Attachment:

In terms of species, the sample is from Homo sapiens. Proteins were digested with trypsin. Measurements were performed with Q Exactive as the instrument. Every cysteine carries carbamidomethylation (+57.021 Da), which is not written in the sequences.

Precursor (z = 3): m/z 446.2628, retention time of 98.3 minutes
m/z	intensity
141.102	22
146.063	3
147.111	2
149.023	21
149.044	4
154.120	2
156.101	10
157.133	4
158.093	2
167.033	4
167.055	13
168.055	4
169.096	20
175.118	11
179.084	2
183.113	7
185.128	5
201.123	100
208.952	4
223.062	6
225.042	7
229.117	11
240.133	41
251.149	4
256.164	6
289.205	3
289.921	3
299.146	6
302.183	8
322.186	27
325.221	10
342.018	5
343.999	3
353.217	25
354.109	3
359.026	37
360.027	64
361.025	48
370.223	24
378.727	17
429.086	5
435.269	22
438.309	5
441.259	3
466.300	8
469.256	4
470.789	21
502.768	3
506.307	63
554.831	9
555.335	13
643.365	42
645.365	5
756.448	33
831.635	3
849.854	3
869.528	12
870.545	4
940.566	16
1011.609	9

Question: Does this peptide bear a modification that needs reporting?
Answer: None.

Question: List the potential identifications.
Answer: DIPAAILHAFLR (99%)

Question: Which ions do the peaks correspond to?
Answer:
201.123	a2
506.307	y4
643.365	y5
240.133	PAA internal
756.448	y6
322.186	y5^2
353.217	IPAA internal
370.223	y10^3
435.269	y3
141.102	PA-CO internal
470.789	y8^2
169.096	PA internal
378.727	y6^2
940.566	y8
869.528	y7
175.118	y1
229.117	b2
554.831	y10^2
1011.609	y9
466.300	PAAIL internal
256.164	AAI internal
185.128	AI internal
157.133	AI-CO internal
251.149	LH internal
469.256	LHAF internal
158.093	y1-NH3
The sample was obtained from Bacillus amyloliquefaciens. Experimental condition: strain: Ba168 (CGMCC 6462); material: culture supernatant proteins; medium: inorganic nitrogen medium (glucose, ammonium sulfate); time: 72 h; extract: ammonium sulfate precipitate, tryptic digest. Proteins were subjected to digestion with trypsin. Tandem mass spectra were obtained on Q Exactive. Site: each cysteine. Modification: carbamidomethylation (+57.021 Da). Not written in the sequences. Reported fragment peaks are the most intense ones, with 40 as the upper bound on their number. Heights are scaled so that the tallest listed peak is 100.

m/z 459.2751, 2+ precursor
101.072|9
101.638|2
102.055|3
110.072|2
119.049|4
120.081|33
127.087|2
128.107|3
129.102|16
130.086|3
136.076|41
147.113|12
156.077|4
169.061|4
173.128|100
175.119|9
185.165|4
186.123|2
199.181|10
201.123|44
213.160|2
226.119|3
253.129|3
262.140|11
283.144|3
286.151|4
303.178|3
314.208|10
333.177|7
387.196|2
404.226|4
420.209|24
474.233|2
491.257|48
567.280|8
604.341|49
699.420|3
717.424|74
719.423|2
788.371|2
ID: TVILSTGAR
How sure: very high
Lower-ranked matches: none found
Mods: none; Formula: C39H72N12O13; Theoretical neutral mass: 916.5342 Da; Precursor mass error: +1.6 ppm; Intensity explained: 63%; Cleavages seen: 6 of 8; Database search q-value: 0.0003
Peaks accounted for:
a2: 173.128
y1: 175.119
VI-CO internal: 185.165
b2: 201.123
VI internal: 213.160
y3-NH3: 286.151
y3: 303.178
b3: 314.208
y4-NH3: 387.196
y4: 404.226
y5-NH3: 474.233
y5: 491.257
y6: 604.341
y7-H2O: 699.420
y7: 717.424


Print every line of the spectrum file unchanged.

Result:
In terms of species, the sample is from Homo sapiens. Proteins were digested with trypsin. Measurements were performed with Q Exactive as the instrument. Every cysteine carries carbamidomethylation (+57.021 Da), which is not written in the sequences.

Precursor (z = 3): m/z 446.2628, retention time of 98.3 minutes
m/z	intensity
141.102	22
146.063	3
147.111	2
149.023	21
149.044	4
154.120	2
156.101	10
157.133	4
158.093	2
167.033	4
167.055	13
168.055	4
169.096	20
175.118	11
179.084	2
183.113	7
185.128	5
201.123	100
208.952	4
223.062	6
225.042	7
229.117	11
240.133	41
251.149	4
256.164	6
289.205	3
289.921	3
299.146	6
302.183	8
322.186	27
325.221	10
342.018	5
343.999	3
353.217	25
354.109	3
359.026	37
360.027	64
361.025	48
370.223	24
378.727	17
429.086	5
435.269	22
438.309	5
441.259	3
466.300	8
469.256	4
470.789	21
502.768	3
506.307	63
554.831	9
555.335	13
643.365	42
645.365	5
756.448	33
831.635	3
849.854	3
869.528	12
870.545	4
940.566	16
1011.609	9

Question: Does this peptide bear a modification that needs reporting?
Answer: None.

Question: List the potential identifications.
Answer: DIPAAILHAFLR (99%)

Question: Which ions do the peaks correspond to?
Answer:
201.123	a2
506.307	y4
643.365	y5
240.133	PAA internal
756.448	y6
322.186	y5^2
353.217	IPAA internal
370.223	y10^3
435.269	y3
141.102	PA-CO internal
470.789	y8^2
169.096	PA internal
378.727	y6^2
940.566	y8
869.528	y7
175.118	y1
229.117	b2
554.831	y10^2
1011.609	y9
466.300	PAAIL internal
256.164	AAI internal
185.128	AI internal
157.133	AI-CO internal
251.149	LH internal
469.256	LHAF internal
158.093	y1-NH3
The sample was obtained from Bacillus amyloliquefaciens. Experimental condition: strain: Ba168 (CGMCC 6462); material: culture supernatant proteins; medium: inorganic nitrogen medium (glucose, ammonium sulfate); time: 72 h; extract: ammonium sulfate precipitate, tryptic digest. Proteins were subjected to digestion with trypsin. Tandem mass spectra were obtained on Q Exactive. Site: each cysteine. Modification: carbamidomethylation (+57.021 Da). Not written in the sequences. Reported fragment peaks are the most intense ones, with 40 as the upper bound on their number. Heights are scaled so that the tallest listed peak is 100.

m/z 459.2751, 2+ precursor
101.072|9
101.638|2
102.055|3
110.072|2
119.049|4
120.081|33
127.087|2
128.107|3
129.102|16
130.086|3
136.076|41
147.113|12
156.077|4
169.061|4
173.128|100
175.119|9
185.165|4
186.123|2
199.181|10
201.123|44
213.160|2
226.119|3
253.129|3
262.140|11
283.144|3
286.151|4
303.178|3
314.208|10
333.177|7
387.196|2
404.226|4
420.209|24
474.233|2
491.257|48
567.280|8
604.341|49
699.420|3
717.424|74
719.423|2
788.371|2
ID: TVILSTGAR
How sure: very high
Lower-ranked matches: none found
Mods: none; Formula: C39H72N12O13; Theoretical neutral mass: 916.5342 Da; Precursor mass error: +1.6 ppm; Intensity explained: 63%; Cleavages seen: 6 of 8; Database search q-value: 0.0003
Peaks accounted for:
a2: 173.128
y1: 175.119
VI-CO internal: 185.165
b2: 201.123
VI internal: 213.160
y3-NH3: 286.151
y3: 303.178
b3: 314.208
y4-NH3: 387.196
y4: 404.226
y5-NH3: 474.233
y5: 491.257
y6: 604.341
y7-H2O: 699.420
y7: 717.424